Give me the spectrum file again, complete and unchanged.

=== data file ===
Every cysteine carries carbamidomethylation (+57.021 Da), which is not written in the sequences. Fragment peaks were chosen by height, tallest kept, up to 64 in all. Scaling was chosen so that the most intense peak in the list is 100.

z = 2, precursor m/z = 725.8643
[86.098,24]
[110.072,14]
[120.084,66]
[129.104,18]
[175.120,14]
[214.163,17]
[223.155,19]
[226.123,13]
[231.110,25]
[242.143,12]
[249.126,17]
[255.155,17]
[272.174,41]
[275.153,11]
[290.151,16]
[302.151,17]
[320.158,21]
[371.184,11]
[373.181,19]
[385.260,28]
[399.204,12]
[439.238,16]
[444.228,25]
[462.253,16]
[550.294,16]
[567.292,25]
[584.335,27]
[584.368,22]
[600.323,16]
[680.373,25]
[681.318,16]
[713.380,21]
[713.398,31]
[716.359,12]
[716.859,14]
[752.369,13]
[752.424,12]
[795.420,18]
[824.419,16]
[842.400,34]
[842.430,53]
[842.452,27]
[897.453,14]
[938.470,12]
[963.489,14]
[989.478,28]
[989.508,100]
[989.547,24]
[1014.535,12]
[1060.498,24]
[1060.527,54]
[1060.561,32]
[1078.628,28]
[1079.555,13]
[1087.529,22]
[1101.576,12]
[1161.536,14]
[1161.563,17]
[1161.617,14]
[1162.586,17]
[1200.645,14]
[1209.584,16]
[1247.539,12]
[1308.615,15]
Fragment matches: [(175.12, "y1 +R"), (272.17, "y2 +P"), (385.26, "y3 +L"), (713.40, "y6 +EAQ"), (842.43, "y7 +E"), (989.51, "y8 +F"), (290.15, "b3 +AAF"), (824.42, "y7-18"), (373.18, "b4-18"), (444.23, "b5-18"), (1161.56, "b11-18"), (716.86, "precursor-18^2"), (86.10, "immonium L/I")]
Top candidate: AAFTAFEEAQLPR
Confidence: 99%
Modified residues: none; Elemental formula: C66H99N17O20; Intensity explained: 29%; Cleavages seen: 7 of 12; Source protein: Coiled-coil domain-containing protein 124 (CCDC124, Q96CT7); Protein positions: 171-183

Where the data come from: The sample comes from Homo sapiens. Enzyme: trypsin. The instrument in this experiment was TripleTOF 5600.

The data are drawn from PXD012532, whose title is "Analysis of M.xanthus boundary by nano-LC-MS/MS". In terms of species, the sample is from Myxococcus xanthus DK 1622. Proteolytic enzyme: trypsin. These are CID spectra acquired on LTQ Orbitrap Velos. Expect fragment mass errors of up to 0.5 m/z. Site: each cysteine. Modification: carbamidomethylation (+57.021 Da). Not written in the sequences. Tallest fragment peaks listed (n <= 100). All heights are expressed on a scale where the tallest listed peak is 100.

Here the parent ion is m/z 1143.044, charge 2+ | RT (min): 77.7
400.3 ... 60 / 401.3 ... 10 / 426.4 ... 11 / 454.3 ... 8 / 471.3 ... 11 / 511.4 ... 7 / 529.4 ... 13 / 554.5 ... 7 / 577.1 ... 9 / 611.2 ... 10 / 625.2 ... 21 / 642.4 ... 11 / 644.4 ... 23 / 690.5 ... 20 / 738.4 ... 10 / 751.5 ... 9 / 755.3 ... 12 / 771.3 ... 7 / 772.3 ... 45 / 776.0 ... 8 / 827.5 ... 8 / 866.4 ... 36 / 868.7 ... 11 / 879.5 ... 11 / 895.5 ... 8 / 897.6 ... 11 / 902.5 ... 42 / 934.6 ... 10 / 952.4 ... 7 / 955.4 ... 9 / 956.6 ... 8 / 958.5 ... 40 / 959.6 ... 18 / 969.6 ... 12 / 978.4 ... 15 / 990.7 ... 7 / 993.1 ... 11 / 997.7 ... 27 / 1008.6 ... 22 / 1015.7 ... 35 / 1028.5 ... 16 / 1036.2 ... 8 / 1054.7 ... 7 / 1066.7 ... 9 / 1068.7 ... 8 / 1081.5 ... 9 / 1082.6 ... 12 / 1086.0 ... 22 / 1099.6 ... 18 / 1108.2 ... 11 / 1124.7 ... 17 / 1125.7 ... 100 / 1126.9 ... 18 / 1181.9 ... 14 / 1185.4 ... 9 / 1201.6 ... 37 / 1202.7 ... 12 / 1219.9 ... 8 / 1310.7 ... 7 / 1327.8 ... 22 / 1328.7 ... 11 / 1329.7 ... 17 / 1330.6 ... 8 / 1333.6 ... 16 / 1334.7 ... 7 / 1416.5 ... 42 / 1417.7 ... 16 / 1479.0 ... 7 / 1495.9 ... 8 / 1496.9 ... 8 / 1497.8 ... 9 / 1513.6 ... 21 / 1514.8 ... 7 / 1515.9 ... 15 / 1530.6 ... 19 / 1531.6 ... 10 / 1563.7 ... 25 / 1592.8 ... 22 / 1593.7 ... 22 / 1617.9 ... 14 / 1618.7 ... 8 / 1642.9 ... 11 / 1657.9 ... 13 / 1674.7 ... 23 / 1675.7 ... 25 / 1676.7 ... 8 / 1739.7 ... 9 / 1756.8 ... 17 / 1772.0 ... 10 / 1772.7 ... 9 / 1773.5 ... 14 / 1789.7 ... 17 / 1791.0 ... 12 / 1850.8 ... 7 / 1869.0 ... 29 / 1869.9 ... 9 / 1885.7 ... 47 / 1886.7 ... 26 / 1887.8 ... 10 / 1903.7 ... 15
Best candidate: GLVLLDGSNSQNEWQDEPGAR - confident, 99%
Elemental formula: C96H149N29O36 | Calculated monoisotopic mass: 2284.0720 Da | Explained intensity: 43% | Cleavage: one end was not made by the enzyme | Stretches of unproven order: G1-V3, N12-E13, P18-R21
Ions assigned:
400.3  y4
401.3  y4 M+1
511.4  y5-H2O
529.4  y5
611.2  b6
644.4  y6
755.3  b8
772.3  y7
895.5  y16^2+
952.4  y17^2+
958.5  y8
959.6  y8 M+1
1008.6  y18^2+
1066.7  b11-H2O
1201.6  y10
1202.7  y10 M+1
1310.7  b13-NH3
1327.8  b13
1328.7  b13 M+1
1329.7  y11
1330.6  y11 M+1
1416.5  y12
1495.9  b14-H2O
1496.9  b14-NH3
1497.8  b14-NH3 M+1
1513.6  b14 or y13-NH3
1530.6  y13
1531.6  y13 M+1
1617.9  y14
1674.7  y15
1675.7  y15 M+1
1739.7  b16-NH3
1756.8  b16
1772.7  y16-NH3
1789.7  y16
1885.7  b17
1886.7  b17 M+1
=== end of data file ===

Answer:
Every cysteine carries carbamidomethylation (+57.021 Da), which is not written in the sequences. Fragment peaks were chosen by height, tallest kept, up to 64 in all. Scaling was chosen so that the most intense peak in the list is 100.

z = 2, precursor m/z = 725.8643
[86.098,24]
[110.072,14]
[120.084,66]
[129.104,18]
[175.120,14]
[214.163,17]
[223.155,19]
[226.123,13]
[231.110,25]
[242.143,12]
[249.126,17]
[255.155,17]
[272.174,41]
[275.153,11]
[290.151,16]
[302.151,17]
[320.158,21]
[371.184,11]
[373.181,19]
[385.260,28]
[399.204,12]
[439.238,16]
[444.228,25]
[462.253,16]
[550.294,16]
[567.292,25]
[584.335,27]
[584.368,22]
[600.323,16]
[680.373,25]
[681.318,16]
[713.380,21]
[713.398,31]
[716.359,12]
[716.859,14]
[752.369,13]
[752.424,12]
[795.420,18]
[824.419,16]
[842.400,34]
[842.430,53]
[842.452,27]
[897.453,14]
[938.470,12]
[963.489,14]
[989.478,28]
[989.508,100]
[989.547,24]
[1014.535,12]
[1060.498,24]
[1060.527,54]
[1060.561,32]
[1078.628,28]
[1079.555,13]
[1087.529,22]
[1101.576,12]
[1161.536,14]
[1161.563,17]
[1161.617,14]
[1162.586,17]
[1200.645,14]
[1209.584,16]
[1247.539,12]
[1308.615,15]
Fragment matches: [(175.12, "y1 +R"), (272.17, "y2 +P"), (385.26, "y3 +L"), (713.40, "y6 +EAQ"), (842.43, "y7 +E"), (989.51, "y8 +F"), (290.15, "b3 +AAF"), (824.42, "y7-18"), (373.18, "b4-18"), (444.23, "b5-18"), (1161.56, "b11-18"), (716.86, "precursor-18^2"), (86.10, "immonium L/I")]
Top candidate: AAFTAFEEAQLPR
Confidence: 99%
Modified residues: none; Elemental formula: C66H99N17O20; Intensity explained: 29%; Cleavages seen: 7 of 12; Source protein: Coiled-coil domain-containing protein 124 (CCDC124, Q96CT7); Protein positions: 171-183

Where the data come from: The sample comes from Homo sapiens. Enzyme: trypsin. The instrument in this experiment was TripleTOF 5600.

The data are drawn from PXD012532, whose title is "Analysis of M.xanthus boundary by nano-LC-MS/MS". In terms of species, the sample is from Myxococcus xanthus DK 1622. Proteolytic enzyme: trypsin. These are CID spectra acquired on LTQ Orbitrap Velos. Expect fragment mass errors of up to 0.5 m/z. Site: each cysteine. Modification: carbamidomethylation (+57.021 Da). Not written in the sequences. Tallest fragment peaks listed (n <= 100). All heights are expressed on a scale where the tallest listed peak is 100.

Here the parent ion is m/z 1143.044, charge 2+ | RT (min): 77.7
400.3 ... 60 / 401.3 ... 10 / 426.4 ... 11 / 454.3 ... 8 / 471.3 ... 11 / 511.4 ... 7 / 529.4 ... 13 / 554.5 ... 7 / 577.1 ... 9 / 611.2 ... 10 / 625.2 ... 21 / 642.4 ... 11 / 644.4 ... 23 / 690.5 ... 20 / 738.4 ... 10 / 751.5 ... 9 / 755.3 ... 12 / 771.3 ... 7 / 772.3 ... 45 / 776.0 ... 8 / 827.5 ... 8 / 866.4 ... 36 / 868.7 ... 11 / 879.5 ... 11 / 895.5 ... 8 / 897.6 ... 11 / 902.5 ... 42 / 934.6 ... 10 / 952.4 ... 7 / 955.4 ... 9 / 956.6 ... 8 / 958.5 ... 40 / 959.6 ... 18 / 969.6 ... 12 / 978.4 ... 15 / 990.7 ... 7 / 993.1 ... 11 / 997.7 ... 27 / 1008.6 ... 22 / 1015.7 ... 35 / 1028.5 ... 16 / 1036.2 ... 8 / 1054.7 ... 7 / 1066.7 ... 9 / 1068.7 ... 8 / 1081.5 ... 9 / 1082.6 ... 12 / 1086.0 ... 22 / 1099.6 ... 18 / 1108.2 ... 11 / 1124.7 ... 17 / 1125.7 ... 100 / 1126.9 ... 18 / 1181.9 ... 14 / 1185.4 ... 9 / 1201.6 ... 37 / 1202.7 ... 12 / 1219.9 ... 8 / 1310.7 ... 7 / 1327.8 ... 22 / 1328.7 ... 11 / 1329.7 ... 17 / 1330.6 ... 8 / 1333.6 ... 16 / 1334.7 ... 7 / 1416.5 ... 42 / 1417.7 ... 16 / 1479.0 ... 7 / 1495.9 ... 8 / 1496.9 ... 8 / 1497.8 ... 9 / 1513.6 ... 21 / 1514.8 ... 7 / 1515.9 ... 15 / 1530.6 ... 19 / 1531.6 ... 10 / 1563.7 ... 25 / 1592.8 ... 22 / 1593.7 ... 22 / 1617.9 ... 14 / 1618.7 ... 8 / 1642.9 ... 11 / 1657.9 ... 13 / 1674.7 ... 23 / 1675.7 ... 25 / 1676.7 ... 8 / 1739.7 ... 9 / 1756.8 ... 17 / 1772.0 ... 10 / 1772.7 ... 9 / 1773.5 ... 14 / 1789.7 ... 17 / 1791.0 ... 12 / 1850.8 ... 7 / 1869.0 ... 29 / 1869.9 ... 9 / 1885.7 ... 47 / 1886.7 ... 26 / 1887.8 ... 10 / 1903.7 ... 15
Best candidate: GLVLLDGSNSQNEWQDEPGAR - confident, 99%
Elemental formula: C96H149N29O36 | Calculated monoisotopic mass: 2284.0720 Da | Explained intensity: 43% | Cleavage: one end was not made by the enzyme | Stretches of unproven order: G1-V3, N12-E13, P18-R21
Ions assigned:
400.3  y4
401.3  y4 M+1
511.4  y5-H2O
529.4  y5
611.2  b6
644.4  y6
755.3  b8
772.3  y7
895.5  y16^2+
952.4  y17^2+
958.5  y8
959.6  y8 M+1
1008.6  y18^2+
1066.7  b11-H2O
1201.6  y10
1202.7  y10 M+1
1310.7  b13-NH3
1327.8  b13
1328.7  b13 M+1
1329.7  y11
1330.6  y11 M+1
1416.5  y12
1495.9  b14-H2O
1496.9  b14-NH3
1497.8  b14-NH3 M+1
1513.6  b14 or y13-NH3
1530.6  y13
1531.6  y13 M+1
1617.9  y14
1674.7  y15
1675.7  y15 M+1
1739.7  b16-NH3
1756.8  b16
1772.7  y16-NH3
1789.7  y16
1885.7  b17
1886.7  b17 M+1